Greening the Holidays: Facts and Tips for a Less Wasteful Holiday Season
Happy Holidays from the CU Environmental Center! Here’s a checklist of simple things you can do to reduce waste while you eat, drink, and make merry this holiday season!
- Americans throw away about 25% more trash between Thanksgiving and New Year's Eve. The extra waste amounts to 25 million tons of garbage, or about 1 million extra tons per week.
- If every American family wrapped just 3 presents in re-used materials, it would save enough paper to cover 45,000 football fields.
- It takes an average of 6 months for a credit card user to pay off their holiday debt. Reduce your debt while reducing your environmental footprint by reusing!
- Wrapping paper: is often used once and thrown away. Try using colorful pages torn from magazines to wrap small gifts, and old maps or the Sunday comics for larger boxes. Avoid using paper entirely by using reusable decorative tins, baskets or boxes. If you do buy wrapping paper, look for ones made of recycled paper. Reusable cloth ribbons can be used in place of plastic bows. Finally, unwrap gifts carefully and save wrappings for reuse next year.
- Gift Selection: If you buy gifts, look for durable and re-usable items and resist the latest "fad" at the mall. Think of how many pet rocks, mood rings, and cabbage patch dolls ended up in the landfill!
- Green Gifts: Look for gifts with an environmental message: a nature book, a refillable thermos bottle, a canvas tote bag, a battery recharger or items made from recycled materials. Choose solar powered instead of battery powered products. Or better yet, ones that require no power at all.
- Homemade Gifts: Other environmentally-smart gifts include homemade ones: homebaked cookies, bread or jams, a plant or tree. Ones that don't create any waste at all: concert or movie tickets, dinner at a restaurant, or an IOU to help rake leaves or repair a leaky faucet. Ones that get "used up": candles, soap, or seeds for next year's garden.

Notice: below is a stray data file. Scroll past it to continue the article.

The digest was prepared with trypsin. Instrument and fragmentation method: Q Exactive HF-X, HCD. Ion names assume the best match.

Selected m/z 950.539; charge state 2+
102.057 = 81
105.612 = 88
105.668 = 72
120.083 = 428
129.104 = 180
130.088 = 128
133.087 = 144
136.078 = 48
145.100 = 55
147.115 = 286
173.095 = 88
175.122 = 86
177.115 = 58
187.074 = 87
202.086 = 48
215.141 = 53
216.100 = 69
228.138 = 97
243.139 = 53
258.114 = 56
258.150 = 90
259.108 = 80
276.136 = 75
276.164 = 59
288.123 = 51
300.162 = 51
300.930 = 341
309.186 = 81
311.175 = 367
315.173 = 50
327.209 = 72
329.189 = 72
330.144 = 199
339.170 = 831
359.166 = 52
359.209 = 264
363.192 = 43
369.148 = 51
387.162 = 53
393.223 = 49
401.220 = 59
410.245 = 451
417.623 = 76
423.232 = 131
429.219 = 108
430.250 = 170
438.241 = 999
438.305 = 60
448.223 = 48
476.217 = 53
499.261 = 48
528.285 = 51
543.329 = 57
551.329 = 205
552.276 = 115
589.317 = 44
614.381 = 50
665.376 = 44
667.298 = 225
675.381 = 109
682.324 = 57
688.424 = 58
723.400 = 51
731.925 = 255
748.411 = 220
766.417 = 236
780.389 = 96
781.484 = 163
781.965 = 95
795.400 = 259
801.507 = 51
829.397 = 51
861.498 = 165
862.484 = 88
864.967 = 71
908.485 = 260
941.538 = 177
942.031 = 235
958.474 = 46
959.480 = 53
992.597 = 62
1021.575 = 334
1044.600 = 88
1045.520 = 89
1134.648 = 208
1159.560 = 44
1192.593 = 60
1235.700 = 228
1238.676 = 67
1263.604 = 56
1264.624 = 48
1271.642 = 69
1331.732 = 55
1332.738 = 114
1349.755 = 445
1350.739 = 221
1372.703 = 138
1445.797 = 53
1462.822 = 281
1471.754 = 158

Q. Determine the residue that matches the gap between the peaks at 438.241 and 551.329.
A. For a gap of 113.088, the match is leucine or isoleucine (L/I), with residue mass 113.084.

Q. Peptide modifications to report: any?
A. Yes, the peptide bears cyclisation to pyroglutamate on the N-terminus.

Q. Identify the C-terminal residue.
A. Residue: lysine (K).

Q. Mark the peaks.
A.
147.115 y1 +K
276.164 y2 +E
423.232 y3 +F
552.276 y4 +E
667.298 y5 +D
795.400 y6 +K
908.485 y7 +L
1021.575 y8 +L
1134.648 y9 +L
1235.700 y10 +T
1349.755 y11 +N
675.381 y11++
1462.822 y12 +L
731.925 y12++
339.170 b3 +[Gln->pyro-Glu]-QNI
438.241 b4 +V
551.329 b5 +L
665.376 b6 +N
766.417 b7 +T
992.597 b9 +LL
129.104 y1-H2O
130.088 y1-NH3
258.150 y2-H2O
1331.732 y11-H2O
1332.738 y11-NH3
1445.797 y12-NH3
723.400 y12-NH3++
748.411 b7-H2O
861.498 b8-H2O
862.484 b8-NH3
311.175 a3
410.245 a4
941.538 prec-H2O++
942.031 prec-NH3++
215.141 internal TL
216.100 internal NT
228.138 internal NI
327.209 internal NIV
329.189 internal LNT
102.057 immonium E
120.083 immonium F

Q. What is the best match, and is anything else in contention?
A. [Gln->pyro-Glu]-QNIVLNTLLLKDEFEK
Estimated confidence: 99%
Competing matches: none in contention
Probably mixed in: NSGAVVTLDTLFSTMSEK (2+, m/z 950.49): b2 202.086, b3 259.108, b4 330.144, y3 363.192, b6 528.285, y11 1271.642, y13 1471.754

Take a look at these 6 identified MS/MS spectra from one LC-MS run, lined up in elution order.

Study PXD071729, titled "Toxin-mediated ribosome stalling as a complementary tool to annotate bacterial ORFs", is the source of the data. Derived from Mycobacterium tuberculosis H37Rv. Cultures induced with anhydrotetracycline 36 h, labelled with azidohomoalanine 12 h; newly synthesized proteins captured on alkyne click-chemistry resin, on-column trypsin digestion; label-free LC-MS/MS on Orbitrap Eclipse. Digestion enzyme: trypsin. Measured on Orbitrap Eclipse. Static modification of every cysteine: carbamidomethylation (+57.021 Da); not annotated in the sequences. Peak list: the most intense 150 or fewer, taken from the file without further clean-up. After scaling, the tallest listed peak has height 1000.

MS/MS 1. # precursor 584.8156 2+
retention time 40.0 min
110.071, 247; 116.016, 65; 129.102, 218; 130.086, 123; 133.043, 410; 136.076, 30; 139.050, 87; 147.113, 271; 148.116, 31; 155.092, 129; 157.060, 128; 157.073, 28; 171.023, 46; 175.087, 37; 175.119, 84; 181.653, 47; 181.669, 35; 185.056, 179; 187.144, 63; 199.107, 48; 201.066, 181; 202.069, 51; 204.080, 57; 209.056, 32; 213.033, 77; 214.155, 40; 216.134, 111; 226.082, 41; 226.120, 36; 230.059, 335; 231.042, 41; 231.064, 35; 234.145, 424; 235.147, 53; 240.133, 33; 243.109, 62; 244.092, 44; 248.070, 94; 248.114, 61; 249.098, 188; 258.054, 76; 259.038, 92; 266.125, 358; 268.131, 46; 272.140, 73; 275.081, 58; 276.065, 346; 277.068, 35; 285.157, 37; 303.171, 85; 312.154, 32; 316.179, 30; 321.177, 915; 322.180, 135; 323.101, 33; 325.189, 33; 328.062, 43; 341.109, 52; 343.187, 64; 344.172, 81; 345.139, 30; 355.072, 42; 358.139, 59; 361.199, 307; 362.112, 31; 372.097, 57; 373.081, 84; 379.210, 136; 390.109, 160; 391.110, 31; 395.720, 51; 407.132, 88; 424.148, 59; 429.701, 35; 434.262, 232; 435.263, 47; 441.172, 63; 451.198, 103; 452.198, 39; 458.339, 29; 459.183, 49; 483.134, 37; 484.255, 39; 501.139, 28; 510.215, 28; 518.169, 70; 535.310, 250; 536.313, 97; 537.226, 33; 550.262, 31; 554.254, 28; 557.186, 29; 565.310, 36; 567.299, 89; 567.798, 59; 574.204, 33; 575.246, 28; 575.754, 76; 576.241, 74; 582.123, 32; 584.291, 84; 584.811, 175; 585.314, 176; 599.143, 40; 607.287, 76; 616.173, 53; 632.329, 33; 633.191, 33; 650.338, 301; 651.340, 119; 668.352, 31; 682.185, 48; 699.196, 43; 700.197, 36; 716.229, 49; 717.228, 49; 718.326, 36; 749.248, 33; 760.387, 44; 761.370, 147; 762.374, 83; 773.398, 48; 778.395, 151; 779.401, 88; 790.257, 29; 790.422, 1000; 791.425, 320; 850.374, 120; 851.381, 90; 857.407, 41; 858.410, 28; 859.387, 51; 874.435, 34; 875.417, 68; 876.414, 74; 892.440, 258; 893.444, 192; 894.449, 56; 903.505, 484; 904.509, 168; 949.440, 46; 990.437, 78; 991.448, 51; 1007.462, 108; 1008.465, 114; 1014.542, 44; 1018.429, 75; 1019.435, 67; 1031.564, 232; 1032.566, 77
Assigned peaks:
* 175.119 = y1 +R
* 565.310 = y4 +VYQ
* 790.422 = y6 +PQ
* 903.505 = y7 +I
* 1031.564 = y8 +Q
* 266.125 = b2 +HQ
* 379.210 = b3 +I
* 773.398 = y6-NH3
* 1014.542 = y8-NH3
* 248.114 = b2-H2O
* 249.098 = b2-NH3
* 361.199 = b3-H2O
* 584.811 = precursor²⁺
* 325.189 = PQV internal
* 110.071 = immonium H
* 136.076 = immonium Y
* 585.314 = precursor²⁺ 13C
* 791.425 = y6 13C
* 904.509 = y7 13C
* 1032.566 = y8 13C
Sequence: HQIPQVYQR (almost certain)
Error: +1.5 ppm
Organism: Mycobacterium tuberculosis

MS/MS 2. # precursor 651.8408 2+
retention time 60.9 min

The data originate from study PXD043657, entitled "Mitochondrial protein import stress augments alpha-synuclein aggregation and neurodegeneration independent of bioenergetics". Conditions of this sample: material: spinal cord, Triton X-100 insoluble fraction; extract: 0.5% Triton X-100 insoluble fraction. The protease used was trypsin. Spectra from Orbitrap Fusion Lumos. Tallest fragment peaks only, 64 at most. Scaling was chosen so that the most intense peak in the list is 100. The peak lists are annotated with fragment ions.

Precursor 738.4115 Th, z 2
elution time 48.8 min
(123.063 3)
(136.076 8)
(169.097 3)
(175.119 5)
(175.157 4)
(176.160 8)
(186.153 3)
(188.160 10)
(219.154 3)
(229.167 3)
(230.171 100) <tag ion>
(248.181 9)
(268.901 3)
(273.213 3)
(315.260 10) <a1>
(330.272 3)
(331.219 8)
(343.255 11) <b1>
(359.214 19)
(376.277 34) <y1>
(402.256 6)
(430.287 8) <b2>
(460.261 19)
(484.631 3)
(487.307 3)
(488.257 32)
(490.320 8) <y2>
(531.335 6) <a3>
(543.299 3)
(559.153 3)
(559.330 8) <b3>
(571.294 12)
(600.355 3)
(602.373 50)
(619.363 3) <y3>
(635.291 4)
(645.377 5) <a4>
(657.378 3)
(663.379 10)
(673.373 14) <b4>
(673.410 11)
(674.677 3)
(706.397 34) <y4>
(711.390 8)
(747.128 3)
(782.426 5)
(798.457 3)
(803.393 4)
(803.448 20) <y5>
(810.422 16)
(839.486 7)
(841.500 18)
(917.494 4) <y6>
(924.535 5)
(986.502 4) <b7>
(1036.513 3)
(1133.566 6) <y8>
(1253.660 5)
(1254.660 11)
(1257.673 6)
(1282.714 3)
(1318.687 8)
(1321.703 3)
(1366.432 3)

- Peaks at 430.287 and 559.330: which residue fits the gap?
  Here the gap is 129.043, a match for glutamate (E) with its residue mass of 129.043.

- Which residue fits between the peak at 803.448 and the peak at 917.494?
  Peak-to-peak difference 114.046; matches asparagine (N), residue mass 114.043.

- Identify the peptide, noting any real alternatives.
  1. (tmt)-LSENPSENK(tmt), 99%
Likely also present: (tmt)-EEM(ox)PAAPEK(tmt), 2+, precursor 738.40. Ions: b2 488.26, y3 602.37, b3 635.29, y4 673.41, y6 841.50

- Bags: If you go out shopping, bring your own tote bags and avoid coming home with an armload of plastic bags holding just one item.
- Mail: You are probably receiving piles of mail order catalogs at this time of year. Call the company's 800 number and ask that you be removed from their mailing list. Fortunately, magazines and catalogs can be recycled on campus and at local recycling centers. (Recycling)
- Cards: If you send holiday cards, look for ones made of recycled paper. Avoid cards with glossy, shiny or gold foil coatings since these cannot be recycled. Save the cards that you get in the mail, cut off the front pictures, and reuse as "postcards" next year. This saves on postage too. Or, send ''electronic cards'' or make a phone call instead!
- Tree Decor: For tree trimmings, try edible or compostable items like popcorn or cranberries on a string, gingerbread cookies or items made from "found" objects around your home.